Peat is a critical resource in the horticulture industry. Its popularity as a substrate rings true for many greenhouse growers, which is why demand is high. However, the extraction of peat is highly weather-dependent, leading the industry to hope that Mother Nature falls in their favor.
In September, the Canadian Sphagnum Peat Moss Association (CSPMA) released a harvest report explaining that poor weather conditions led to significantly lower harvest results this season. New Brunswick saw the worst historic weather conditions and harvested 40% of its expected quantity. Alberta, Saskatchewan, and Manitoba saw 48%, 68%, and 79%, respectively, of their expected harvests in cubic feet.
The harvest on Québec’s South Shore (72%) and North Shore (50%) were also below expectations due to summer storms. Similar weather patterns affected the Ontario (78%) harvest.
“It’s fair to say that the last two years have been challenging for the industry,” CSPMA President Asha Hingorani says. “The majority of the industry has a significant carryover of peat from the previous season. The industry is confident that it will meet the needs of the market.”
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Scott Thornton, Vice President of Sales of Premier Tech, says communication is key.
“It’s all about communication,” he says. “Make sure to ask the right questions and stay connected with us and your distributor partners. From our side, it’s about being transparent, sharing the facts, and looking for solutions to help clients through these unfortunate shortfalls.”
Thornton advises growers to order as soon as they can. By staying in touch with their supplier, growers can keep the peat producers in the loop on how much peat they need and how soon. This ensures that the suppliers will meet their needs.
“Innovation is what we’re always working on, not just in the plant operation, but also in the bogs and the harvesting operations and products,” he says. “We’re always looking for ways to improve.”
Since the window to harvest peat is short, Premier Tech is focusing on innovation in peat harvesting to make it as efficient as possible. Research and Development are ongoing, Thornton says. The industry has seen price increases during and post COVID-19. As for 2023, he says the prices for peat did not change much although costs continue to rise. Going forward, if fuel and labor costs keep rising, these will have an impact on shipping costs and prices to deliver products into 2024.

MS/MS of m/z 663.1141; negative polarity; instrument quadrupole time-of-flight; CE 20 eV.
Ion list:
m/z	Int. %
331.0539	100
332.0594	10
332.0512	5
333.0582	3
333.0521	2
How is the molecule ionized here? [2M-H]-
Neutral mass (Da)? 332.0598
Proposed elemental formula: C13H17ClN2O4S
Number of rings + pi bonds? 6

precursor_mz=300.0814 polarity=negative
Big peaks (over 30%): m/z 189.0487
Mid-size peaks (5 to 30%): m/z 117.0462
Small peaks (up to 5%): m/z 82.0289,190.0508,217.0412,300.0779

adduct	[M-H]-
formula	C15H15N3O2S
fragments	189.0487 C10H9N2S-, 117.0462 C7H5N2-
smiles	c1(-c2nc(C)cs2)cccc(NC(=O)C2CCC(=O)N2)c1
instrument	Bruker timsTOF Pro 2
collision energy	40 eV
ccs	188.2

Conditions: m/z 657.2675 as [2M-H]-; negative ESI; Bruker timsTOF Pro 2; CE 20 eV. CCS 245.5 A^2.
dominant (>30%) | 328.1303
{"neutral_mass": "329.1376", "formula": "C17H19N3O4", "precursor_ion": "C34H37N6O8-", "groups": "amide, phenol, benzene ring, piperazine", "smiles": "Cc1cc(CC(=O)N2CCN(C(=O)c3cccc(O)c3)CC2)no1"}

Global Substrate Trends
Søren Møller Nielsen, Sales Director Americas for Pindstrup, says they harvest peat in Latvia, and wood fiber is processed in Latvia and Northern Ireland. Across the Atlantic, they had a strong harvest in the spring and an average peat harvest in the summer, leading Pindstrup to meet its projection for the upcoming 2024 season.
“The North American market is starting to look more at alternative substrate availability from Europe,” Nielsen says. “Early on in June and July is when we heard of the potential for a lower than ideal harvest in Canada.”
In June and July, new customers began contacting Pindstrup and placing orders, Nielsen says. Like any growing media supplier, Pindstrup is looking to potentially expand its portfolio and offer more choices to growers.
Pindstrup has offered wood fiber in North America for the last nine years because wood fiber extends the supply of peat. Wood fiber is available year-round and is not subject to weather conditions.
In general, growers are happy with peat, Nielsen says, but the COVID-19 pandemic jumpstarted an interest in alternative substrates. There were shortages and delays, and growers are looking for consistent availability.
“When they’re committing to an ongoing purchase order for the upcoming season, they want to feel comfortable and secure that they will have what has been promised to them.”
Producers recommend that growers order peat six to eight months in advance to secure their supply.